Advocacy groups are rallying the troops with a new protest aimed at defending net neutrality rules. While details on the July 12 event are still sparse, organizers say more information will be available soon, and that they'll provide tools to help participants take action. Meanwhile, some noteworthy names have joined the effort including Amazon, Etsy, Kickstarter and Mozilla.
Citing similar movements like the Stop Online Piracy Act (SOPA) and fights against earlier threats to net neutrality, protest advocates are hoping to gain momentum by reminding audiences of prior cases where public outcry and online politicking have directly affected decisions on Internet regulation. At stake this time is the possible rollback of the Open Internet Order that the Federal Communications Commission (FCC) passed in 2015, and that courts have so far upheld. Current FCC Chairman Ajit Pai has issued a notice of proposed rulemaking (NPRM) asking for comments on a plan to dismantle the order championed by his predecessor, Chairman Tom Wheeler. Initial comments on that NPRM are due on July 17. (See Net Neutrality: Before the Vote.)
Internet service providers have widely criticized the Open Internet Order, and particularly the reclassification of ISPs as Title II common carriers, which could theoretically allow the government to regulate Internet rates in the future. Network operators, with some exceptions, say that the threat of rate regulation discourages infrastructure investment, and Comcast Corp. (Nasdaq: CMCSA, CMCSK) SVP David Cohen even went so far recently as to say that "the leveling off and even reduction of capital intensity since the adoption of Title II suggests Comcast capital spend alone is going to decrease more than $2.5 billion over a three-year time."
However, defenders of the ruling argue that Title II classification is necessary in order to enforce net neutrality principles that include no blocking or throttling of Internet traffic, and no paid prioritization for traffic delivery. Additionally, many Title II supporters, including former FCC Chairman Wheeler, have pointed out that infrastructure investment is good for business, suggesting that ISPs will continue to spend money on network buildouts simply because that's how they'll continue to grow. (See The Title II Capex Argument Is Ridiculous.)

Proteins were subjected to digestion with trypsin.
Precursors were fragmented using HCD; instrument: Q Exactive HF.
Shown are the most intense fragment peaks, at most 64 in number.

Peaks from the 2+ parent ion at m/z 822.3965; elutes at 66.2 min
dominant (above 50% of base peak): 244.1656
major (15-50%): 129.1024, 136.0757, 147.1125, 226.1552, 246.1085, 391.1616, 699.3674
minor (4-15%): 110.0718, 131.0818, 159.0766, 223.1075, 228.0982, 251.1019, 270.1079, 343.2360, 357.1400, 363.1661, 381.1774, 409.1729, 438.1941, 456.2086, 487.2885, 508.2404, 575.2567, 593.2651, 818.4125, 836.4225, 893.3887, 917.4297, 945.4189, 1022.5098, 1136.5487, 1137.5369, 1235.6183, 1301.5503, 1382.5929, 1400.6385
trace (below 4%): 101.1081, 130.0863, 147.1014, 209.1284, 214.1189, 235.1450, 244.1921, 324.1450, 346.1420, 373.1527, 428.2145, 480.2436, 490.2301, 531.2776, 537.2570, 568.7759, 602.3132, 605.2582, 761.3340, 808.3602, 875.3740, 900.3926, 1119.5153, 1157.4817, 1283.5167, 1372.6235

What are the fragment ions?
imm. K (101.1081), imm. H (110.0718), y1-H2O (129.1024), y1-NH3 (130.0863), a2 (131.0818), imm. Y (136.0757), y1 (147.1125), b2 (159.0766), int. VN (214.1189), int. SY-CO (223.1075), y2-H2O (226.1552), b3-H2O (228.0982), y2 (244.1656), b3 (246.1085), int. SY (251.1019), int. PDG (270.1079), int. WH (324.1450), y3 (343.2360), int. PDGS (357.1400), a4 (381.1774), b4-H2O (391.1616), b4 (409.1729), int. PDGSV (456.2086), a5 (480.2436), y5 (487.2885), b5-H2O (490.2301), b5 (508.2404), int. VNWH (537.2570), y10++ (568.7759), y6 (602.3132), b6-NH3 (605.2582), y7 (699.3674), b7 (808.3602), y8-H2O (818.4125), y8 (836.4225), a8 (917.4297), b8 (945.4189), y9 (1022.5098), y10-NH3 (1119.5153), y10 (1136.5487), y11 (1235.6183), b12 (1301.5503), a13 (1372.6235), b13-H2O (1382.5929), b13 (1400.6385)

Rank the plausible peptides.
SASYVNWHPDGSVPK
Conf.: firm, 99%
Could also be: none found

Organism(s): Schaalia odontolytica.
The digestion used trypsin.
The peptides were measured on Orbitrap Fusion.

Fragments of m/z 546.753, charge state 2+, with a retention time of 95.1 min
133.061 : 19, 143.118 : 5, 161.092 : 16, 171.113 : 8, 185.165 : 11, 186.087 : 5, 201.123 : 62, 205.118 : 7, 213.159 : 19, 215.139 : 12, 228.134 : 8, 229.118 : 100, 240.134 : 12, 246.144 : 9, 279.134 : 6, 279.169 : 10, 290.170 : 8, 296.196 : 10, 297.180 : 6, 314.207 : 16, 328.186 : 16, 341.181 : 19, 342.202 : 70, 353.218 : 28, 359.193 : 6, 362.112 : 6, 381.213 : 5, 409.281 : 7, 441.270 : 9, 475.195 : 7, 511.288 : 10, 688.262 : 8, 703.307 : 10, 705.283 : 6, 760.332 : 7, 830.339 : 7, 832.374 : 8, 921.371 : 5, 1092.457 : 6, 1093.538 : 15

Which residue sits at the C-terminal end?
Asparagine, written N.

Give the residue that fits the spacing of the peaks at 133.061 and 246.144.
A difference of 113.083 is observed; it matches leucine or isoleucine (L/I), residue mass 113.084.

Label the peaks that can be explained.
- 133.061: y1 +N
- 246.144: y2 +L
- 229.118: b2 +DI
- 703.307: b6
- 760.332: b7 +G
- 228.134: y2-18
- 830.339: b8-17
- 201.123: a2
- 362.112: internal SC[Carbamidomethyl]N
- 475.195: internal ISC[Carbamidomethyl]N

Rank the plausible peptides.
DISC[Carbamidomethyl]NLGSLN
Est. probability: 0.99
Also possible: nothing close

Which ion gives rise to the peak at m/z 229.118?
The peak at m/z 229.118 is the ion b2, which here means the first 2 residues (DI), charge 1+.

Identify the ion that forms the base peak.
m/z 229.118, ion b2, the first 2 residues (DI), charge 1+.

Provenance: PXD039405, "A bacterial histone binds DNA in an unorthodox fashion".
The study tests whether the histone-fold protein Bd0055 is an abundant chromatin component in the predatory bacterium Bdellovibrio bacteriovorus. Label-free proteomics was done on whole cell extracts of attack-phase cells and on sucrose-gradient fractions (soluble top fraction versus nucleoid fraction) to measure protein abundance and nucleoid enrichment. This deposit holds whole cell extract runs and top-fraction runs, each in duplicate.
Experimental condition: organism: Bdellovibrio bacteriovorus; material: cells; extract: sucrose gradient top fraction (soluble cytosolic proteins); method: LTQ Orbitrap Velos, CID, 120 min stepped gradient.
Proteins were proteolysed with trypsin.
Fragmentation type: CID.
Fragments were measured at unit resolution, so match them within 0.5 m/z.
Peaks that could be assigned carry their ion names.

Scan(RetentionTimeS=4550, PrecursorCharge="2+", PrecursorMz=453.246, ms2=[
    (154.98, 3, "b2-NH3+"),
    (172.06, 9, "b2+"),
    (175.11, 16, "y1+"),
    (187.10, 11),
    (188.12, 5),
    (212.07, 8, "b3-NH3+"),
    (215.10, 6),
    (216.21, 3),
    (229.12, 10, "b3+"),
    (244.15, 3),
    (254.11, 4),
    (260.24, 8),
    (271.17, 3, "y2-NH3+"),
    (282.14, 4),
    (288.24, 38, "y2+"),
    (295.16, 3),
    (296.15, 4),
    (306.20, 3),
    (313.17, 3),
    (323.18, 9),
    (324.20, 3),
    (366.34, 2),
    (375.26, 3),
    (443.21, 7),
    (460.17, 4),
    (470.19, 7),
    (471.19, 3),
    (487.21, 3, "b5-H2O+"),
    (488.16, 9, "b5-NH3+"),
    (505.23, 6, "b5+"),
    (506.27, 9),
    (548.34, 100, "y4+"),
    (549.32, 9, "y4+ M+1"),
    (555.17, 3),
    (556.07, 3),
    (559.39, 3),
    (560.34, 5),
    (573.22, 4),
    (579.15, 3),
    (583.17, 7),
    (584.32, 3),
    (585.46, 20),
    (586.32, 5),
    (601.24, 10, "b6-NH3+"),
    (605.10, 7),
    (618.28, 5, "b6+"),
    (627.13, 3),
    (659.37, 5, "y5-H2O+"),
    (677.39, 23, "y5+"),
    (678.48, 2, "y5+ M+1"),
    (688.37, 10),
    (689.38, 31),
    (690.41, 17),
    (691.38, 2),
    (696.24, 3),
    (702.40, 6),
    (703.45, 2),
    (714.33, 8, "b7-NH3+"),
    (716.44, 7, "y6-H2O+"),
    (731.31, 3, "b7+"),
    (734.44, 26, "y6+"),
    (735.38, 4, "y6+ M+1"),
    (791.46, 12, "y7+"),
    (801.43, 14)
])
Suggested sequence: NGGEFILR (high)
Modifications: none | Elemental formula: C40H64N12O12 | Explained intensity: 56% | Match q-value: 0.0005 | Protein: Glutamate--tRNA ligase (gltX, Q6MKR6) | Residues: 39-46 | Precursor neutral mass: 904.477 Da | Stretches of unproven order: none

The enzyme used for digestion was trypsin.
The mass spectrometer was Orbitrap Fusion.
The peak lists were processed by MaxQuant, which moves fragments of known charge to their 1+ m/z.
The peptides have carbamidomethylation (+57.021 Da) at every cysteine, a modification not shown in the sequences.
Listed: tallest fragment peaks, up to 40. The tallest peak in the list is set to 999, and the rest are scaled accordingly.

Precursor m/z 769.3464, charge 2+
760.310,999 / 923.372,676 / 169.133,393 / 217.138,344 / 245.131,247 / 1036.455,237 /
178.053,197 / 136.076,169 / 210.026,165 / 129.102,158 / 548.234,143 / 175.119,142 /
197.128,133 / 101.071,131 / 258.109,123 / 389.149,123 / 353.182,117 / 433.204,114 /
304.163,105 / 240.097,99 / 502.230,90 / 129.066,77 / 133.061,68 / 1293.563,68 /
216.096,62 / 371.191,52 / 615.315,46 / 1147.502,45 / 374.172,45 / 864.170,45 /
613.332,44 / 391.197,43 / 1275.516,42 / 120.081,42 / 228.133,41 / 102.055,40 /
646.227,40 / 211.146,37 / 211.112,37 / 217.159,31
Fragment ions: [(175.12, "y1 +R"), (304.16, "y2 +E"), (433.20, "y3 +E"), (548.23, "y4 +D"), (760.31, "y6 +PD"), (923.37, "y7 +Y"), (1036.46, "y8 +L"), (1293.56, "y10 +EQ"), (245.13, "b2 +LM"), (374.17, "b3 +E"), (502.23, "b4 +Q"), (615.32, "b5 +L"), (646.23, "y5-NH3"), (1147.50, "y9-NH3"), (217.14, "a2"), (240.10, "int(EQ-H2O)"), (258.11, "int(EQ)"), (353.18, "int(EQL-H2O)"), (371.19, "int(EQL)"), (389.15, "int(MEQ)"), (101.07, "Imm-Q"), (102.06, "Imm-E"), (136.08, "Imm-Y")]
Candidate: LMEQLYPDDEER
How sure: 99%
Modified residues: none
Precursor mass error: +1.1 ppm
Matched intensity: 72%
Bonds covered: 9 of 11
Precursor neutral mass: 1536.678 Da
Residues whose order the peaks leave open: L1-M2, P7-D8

Of note, while Netflix Inc. (Nasdaq: NFLX) was one of the staunchest allies of the net neutrality movement in previous years, the company is taking a lower profile in the fight today. At the recent Code 2017 conference, Netflix CEO Reed Hastings acknowledged that while his company still supports net neutrality, "It's not our primary battle at this point."
For net neutrality advocates, this makes it all the more important that a big name like Amazon.com Inc. (Nasdaq: AMZN) is ready to lend its weight to the cause.
The big consumer concern in the net neutrality debate is that ISPs will prioritize delivery of their own content -- via the broadband pipes they control -- over content produced by competitors. Netflix, and presumably Amazon, are large enough in the video space that they have the required leverage to fight against unfavorable content delivery practices, but smaller companies and online video startups don't have the same advantage.
Of course, ISPs don't necessarily need to prioritize their own traffic to give themselves a leg up online. Service providers also benefit just from being able subsidize video pricing with higher-margin broadband services. Most recently, AT&T Inc. (NYSE: T) demonstrated this fact by marketing its DirecTV Now service as a $10 add-on to an unlimited mobile broadband data plan. That price point beats out standalone competitor services including Sling TV and Playstation Vue.
— Mari Silbey, Senior Editor, Cable/Video, Light Reading